The cause of stroke in women is frequently unknown, despite recognition of cardiovascular risk factors and appropriate prevention treatment. The reason may be related to unrecognized subclinical disease, which may be manifested by ongoing thrombin generation, inflammation, endothelial dysfunction, and abnormal responses to vascular stresses. In addition, endogenous hormones such as estradiol and sex hormone binding globulin, as well as menopausal status impact cardiovascular risk.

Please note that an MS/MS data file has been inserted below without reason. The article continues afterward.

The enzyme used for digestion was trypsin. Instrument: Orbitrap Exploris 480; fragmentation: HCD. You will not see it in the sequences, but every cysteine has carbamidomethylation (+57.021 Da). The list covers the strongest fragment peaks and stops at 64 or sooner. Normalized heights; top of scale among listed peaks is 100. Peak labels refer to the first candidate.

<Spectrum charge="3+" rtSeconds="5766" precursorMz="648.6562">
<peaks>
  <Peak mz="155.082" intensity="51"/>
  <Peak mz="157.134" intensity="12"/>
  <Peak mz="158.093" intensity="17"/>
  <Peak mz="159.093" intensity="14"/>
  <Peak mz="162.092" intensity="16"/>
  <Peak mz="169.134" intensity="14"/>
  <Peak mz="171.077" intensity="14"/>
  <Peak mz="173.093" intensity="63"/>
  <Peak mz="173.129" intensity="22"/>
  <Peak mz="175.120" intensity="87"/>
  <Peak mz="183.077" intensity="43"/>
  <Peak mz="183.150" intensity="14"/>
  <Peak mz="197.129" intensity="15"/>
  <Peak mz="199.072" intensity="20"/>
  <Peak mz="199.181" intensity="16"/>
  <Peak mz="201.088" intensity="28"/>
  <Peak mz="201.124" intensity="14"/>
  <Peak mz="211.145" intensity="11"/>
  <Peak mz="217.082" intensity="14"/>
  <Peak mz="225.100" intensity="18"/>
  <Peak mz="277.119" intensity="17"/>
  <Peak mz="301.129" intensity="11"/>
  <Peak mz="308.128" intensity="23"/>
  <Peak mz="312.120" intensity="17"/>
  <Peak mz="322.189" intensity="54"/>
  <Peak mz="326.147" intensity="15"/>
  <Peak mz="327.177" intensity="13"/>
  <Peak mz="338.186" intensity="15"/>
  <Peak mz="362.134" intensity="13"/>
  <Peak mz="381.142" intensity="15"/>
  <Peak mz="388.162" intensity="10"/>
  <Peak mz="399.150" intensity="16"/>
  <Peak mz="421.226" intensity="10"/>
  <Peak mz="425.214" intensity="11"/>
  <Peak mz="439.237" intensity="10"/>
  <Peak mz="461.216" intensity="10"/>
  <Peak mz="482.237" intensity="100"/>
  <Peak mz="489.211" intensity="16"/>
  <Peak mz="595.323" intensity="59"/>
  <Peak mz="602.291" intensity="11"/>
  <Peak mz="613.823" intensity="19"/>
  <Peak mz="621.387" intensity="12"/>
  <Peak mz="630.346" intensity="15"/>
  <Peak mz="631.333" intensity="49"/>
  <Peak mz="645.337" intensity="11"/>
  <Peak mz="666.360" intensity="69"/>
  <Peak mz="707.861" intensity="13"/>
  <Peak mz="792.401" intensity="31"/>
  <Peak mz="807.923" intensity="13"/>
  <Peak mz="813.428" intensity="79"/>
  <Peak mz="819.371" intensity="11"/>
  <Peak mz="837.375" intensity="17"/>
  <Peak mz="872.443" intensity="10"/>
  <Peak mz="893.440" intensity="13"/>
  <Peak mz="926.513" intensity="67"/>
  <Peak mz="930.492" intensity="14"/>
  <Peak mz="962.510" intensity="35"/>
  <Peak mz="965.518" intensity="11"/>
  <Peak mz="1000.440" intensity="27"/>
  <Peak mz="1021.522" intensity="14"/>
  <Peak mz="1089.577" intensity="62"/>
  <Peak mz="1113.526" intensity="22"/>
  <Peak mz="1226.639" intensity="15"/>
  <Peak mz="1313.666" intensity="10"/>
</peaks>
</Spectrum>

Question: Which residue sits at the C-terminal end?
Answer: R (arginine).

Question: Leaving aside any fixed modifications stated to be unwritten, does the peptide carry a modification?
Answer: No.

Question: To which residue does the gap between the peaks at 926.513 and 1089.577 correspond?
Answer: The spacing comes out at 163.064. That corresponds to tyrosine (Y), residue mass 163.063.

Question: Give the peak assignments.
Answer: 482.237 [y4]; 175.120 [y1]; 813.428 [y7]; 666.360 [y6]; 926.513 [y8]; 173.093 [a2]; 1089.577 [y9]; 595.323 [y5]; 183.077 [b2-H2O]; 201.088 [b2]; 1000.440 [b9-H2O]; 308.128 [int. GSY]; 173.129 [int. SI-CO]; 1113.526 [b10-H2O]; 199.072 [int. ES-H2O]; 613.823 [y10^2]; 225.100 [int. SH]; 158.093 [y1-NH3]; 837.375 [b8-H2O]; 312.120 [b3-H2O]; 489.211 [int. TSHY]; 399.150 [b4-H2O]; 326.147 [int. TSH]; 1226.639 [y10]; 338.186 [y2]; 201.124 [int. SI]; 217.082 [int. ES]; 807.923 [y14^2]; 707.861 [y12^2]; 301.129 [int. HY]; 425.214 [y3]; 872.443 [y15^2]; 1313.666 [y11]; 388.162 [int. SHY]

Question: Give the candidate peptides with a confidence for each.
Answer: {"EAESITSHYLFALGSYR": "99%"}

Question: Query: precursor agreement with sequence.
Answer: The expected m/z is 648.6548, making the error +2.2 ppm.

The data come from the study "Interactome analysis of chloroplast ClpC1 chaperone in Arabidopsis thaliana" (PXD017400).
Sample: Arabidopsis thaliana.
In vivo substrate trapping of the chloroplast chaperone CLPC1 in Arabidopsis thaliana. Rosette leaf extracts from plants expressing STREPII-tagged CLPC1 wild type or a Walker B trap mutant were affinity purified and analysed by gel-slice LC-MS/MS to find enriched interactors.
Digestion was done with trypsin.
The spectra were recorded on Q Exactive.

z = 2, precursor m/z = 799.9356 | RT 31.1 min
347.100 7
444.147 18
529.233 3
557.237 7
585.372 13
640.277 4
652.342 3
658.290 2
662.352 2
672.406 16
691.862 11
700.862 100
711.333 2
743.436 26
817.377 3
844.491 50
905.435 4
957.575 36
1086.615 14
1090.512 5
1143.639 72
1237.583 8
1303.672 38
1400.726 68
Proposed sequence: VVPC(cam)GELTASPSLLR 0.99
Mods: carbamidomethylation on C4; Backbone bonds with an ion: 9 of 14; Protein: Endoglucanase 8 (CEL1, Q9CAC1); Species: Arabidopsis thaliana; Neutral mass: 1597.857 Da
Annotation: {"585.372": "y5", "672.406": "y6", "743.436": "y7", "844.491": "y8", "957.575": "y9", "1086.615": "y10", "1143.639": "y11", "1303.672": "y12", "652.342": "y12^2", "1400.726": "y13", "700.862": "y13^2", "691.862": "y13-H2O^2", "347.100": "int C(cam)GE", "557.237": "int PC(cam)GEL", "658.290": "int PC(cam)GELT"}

The aims of this K02 project are to: 1) Identify biological and physiological markers associated with ischemic stroke in women, and 2) Establish which biological and physiological markers are influenced by sex hormones and/or menopausal status in women with stroke. The working hypotheses are that women with ischemic stroke will have evidence of ongoing inflammation, thrombin generation, endothelial dysfunction, quantified by functional responses to forearm ischemia and measures of arterial stiffness, low sex hormone binding globulin, or a combination of the above processes. Using a case-control cohort design, 75 women with an ischemic stroke and 75 without ischemic stroke matched by age 2 years, menopausal status, and cardiovascular risk factors will be enrolled. Biological markers include tissue factor, matrix metalloproteinase-9 (MMP-9), vascular cell adhesion molecule-1 (VCAM-1), von Willebrand Factor (vWF), and thrombin-antithrombin III complex (TAT). Vascular studies include brachial artery flow-mediated dilation (measure of endothelial response to ischemia), carotid-femoral pulse wave velocity (measure of arterial stiffness), and ankle-brachial index (measure of peripheral vascular disease). Estradiol, testosterone, sex hormone binding globulin, and follicle stimulating hormone (for menopausal status determination) will also be measured. The significance of each marker will be assessed by plotting ROC curves for each marker, and then entering the significant markers into a multivariable model to determine the best combination of markers of stroke. Both groups of women will be followed for a minimum of two years after enrollment for any vascular outcomes, such as stroke, TIA, or acute coronary syndromes. The expected outcomes of this study will be the discovery of novel biological and vascular markers for stroke, and how endogenous sex hormones impact those markers. This could naturally lead to development of a predictive panel of markers for future stroke risk.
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